Nintendo announced this weekend that it would have to delay deploying its entertainment channel on the Wii U, but the way the company is framing that delay is raising some eyebrows today. Speaking to MTV Multiplayer, Nintendo of America president Reggie Fils-Aime said that the Wii U's missing video entertainment offerings (besides Netflix, which was available at launch) was a good indication that his company's new console is a "living, breathing system." Hulu Plus and Amazon Instant Video were missing at launch as well as the much touted Nintendo TVii functionality such as social features that would be rolled into these apps. Those features have been pushed back to December.
"Wii U is a living breathing system, and what I mean by that is the experience that consumers will have tonight as they first open the system will be different than the experience that they have two weeks from now, it will be then even more different two years from now," Fils-Aime said. "We believe that it's our responsibility to continue bringing new experiences, to continue refreshing the experiences that we have, and in doing so, I think that's what's going to have consumers continue to pick up and engage with that gamepad every single day."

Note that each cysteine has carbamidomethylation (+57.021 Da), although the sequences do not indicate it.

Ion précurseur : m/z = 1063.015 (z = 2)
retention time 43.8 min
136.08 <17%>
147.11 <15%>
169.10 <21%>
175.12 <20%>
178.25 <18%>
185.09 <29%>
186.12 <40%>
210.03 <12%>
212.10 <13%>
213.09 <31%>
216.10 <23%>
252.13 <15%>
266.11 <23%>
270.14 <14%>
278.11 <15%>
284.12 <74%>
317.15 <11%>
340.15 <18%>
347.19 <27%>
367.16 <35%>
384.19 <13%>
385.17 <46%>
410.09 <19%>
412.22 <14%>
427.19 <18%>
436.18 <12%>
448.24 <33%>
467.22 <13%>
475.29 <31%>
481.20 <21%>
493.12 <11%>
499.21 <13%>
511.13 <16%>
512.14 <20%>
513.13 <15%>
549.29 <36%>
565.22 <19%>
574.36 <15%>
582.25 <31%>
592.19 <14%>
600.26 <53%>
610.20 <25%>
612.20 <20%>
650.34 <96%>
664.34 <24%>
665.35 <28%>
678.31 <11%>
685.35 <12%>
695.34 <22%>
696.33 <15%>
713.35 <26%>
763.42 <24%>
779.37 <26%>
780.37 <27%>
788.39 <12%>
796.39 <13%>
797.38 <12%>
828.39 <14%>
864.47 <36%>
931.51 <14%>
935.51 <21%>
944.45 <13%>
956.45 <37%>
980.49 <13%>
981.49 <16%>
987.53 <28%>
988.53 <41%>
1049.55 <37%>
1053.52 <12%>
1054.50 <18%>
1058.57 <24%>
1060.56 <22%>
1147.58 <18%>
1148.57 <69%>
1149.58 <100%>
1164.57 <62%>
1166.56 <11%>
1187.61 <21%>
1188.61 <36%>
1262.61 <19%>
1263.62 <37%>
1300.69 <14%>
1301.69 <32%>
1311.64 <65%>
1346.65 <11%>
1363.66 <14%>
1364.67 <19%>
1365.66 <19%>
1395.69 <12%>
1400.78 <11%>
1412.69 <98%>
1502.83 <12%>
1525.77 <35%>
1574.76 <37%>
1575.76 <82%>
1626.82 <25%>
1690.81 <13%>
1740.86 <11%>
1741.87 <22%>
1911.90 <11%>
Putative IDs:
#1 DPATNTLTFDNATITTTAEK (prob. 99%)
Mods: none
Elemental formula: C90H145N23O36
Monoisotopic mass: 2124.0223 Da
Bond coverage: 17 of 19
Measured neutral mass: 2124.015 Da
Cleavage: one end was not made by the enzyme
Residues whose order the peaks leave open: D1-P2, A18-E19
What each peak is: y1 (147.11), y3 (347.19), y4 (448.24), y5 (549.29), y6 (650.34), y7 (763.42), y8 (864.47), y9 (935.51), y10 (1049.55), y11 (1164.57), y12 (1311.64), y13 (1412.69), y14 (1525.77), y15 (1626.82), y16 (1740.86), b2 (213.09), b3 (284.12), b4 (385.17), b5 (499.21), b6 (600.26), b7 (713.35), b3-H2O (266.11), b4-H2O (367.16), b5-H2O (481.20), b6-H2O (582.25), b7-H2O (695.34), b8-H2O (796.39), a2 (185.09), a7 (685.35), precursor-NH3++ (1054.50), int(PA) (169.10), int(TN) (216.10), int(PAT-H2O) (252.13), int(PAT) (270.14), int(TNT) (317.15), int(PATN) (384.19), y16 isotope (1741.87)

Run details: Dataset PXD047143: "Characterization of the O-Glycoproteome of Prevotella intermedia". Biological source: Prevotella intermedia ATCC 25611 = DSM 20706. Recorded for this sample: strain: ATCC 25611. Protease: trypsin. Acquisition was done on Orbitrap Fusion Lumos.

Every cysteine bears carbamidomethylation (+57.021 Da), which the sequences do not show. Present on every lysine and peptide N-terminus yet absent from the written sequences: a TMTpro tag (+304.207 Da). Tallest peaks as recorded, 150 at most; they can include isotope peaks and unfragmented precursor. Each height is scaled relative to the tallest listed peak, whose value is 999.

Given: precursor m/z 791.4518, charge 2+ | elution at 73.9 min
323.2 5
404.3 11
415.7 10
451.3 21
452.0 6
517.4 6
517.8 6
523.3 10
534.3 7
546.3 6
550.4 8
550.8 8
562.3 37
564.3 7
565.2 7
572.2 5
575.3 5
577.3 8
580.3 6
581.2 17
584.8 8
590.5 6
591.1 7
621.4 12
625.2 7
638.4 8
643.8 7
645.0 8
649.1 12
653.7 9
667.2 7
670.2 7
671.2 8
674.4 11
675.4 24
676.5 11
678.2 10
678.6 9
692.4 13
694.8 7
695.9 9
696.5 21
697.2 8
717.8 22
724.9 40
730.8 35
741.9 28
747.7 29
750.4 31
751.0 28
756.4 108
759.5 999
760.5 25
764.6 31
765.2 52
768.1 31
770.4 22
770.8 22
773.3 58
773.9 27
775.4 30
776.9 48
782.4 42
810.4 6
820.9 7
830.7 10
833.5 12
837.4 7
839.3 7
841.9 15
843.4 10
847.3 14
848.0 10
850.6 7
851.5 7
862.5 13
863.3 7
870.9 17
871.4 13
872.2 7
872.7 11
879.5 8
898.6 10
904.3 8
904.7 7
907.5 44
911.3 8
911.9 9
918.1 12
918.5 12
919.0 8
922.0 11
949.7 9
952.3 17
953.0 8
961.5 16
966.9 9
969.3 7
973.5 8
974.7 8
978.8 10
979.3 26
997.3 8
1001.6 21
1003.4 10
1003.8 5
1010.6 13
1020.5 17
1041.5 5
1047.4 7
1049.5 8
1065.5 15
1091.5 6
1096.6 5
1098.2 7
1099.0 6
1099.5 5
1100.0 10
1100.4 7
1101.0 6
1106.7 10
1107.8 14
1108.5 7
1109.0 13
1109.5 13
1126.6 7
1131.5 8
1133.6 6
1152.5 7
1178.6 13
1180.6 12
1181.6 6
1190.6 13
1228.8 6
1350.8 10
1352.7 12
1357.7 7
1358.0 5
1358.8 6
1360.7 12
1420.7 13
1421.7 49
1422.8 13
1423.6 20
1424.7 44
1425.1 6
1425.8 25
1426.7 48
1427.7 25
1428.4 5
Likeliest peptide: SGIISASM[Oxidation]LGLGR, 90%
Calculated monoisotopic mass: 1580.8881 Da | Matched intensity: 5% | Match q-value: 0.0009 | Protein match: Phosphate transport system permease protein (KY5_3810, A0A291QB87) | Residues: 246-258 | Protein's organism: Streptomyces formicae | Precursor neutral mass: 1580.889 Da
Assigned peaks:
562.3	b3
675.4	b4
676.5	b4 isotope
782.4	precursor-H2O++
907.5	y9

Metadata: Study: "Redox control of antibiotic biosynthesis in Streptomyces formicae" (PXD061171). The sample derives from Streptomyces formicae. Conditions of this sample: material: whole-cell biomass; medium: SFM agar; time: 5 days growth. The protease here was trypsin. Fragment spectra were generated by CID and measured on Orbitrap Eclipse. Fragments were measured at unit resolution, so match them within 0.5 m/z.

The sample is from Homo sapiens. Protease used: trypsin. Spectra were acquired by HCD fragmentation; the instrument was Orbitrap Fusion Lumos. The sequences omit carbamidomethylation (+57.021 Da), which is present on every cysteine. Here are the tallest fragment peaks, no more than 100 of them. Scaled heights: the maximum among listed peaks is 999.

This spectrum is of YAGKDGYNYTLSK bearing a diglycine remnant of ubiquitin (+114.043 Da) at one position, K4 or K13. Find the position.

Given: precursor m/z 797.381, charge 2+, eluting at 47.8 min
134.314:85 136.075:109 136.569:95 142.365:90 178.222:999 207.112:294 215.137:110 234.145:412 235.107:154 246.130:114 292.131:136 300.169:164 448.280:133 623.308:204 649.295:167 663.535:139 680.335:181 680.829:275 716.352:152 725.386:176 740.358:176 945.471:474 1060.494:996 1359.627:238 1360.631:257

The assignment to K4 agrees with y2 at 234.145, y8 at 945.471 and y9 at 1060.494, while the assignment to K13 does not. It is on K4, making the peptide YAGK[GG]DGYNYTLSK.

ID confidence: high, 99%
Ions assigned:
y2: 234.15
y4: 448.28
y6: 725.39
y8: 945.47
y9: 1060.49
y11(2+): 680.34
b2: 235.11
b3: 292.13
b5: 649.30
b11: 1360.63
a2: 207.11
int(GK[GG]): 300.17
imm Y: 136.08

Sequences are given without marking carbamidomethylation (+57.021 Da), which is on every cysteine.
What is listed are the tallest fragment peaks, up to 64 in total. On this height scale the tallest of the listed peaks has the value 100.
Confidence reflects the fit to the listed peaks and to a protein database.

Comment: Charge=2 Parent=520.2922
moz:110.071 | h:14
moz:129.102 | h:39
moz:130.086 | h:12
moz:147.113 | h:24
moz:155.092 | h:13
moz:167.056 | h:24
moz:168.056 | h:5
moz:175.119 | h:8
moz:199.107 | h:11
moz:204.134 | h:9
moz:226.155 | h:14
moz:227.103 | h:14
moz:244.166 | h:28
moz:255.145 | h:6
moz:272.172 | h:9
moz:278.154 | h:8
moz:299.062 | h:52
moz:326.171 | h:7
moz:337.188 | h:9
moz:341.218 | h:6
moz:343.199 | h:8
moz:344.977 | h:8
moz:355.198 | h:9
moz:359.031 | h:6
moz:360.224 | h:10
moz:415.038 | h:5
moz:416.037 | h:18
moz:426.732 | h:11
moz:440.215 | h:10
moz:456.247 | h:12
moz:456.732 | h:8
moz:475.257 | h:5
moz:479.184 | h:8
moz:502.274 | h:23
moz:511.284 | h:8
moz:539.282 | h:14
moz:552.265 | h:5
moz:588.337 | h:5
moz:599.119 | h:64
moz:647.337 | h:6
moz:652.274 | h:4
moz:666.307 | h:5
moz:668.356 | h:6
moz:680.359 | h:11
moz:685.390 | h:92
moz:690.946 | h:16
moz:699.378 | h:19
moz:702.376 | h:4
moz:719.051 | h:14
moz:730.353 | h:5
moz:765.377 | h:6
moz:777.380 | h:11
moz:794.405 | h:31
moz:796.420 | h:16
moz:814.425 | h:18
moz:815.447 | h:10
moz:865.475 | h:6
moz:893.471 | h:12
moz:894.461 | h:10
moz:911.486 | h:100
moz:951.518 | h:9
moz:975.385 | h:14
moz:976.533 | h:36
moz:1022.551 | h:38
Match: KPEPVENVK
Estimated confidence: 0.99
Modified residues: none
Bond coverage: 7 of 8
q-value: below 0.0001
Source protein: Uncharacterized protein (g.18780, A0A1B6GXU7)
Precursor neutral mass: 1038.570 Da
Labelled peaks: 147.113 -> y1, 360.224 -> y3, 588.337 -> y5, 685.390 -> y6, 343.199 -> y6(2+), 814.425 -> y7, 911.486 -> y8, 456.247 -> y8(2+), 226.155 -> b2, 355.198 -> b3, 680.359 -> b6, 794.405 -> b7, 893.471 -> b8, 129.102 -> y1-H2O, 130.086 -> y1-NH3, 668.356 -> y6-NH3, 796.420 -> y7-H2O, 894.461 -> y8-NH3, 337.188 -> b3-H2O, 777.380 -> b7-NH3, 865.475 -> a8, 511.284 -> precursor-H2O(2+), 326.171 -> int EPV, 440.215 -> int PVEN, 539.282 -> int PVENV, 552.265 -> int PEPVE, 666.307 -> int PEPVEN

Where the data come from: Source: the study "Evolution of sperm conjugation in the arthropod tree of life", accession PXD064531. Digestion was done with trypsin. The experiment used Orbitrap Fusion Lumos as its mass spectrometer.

Fils-Aime also said something about how these missing entertainment apps were part of the console's identity.
"One of the things that we were criticized for yesterday was for the lack of some of the video on demand content, but I can tell you that when consumers buy their system, Netflix will be live," Fils-Aime said. "I share that because it really reflects how this is a living and breathing system. In the days and weeks ahead, the other three video services will be up and running. We've said that Nintendo TVii is coming in December, and so it truly is a living, breathing system that will bring more and more elements to bear over the days, weeks, months, and years ahead."